Tue 18 Oct 2016
Oren Cass ’05 writes:
In the new print issue, I’ve written about Our Medicaid Mess: the extraordinary misallocation of anti-poverty funds to one of our least effective government programs. Total anti-poverty spending relative to the population in poverty has nearly doubled over the past forty years, from $12,000 per person to $23,000 (2015 dollars). More than 90 percent of that increase has gone to health care – almost entirely Medicaid. Thanks to Obamacare, the spending growth and prioritization of health care will continue in the years to come. Medicaid now costs almost $600B per year, on par with our public education system and our military and responsible for the majority of all anti-poverty spending This overwhelming emphasis on health care would be a questionable approach to alleviating poverty even if it delivered impressive results for the health outcomes of recipients. But the larger problem is that Medicaid fails to achieve even that. Many policy wonks are familiar with the Oregon Health Insurance Experiment, in which low-income residents of the state were randomly assigned to receive or not receive Medicaid coverage. The study’s critical conclusion: “Medicaid coverage generated no significant improvements in measured physical health outcomes in the first 2 years.”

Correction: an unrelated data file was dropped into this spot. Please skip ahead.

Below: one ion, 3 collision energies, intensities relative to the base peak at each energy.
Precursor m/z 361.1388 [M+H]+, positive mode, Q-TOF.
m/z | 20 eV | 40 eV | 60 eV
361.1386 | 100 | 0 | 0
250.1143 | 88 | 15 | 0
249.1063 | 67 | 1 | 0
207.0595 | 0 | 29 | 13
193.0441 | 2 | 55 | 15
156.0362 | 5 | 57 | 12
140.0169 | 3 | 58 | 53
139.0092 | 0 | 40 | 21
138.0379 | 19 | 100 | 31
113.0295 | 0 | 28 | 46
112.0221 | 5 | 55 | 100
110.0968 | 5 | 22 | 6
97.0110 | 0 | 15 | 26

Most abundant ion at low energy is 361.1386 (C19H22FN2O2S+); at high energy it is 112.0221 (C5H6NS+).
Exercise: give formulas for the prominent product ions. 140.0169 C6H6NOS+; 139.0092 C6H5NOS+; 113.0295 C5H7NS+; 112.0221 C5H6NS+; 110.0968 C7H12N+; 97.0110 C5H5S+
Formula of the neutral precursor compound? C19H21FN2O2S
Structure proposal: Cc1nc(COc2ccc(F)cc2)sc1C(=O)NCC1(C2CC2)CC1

Read the whole thing.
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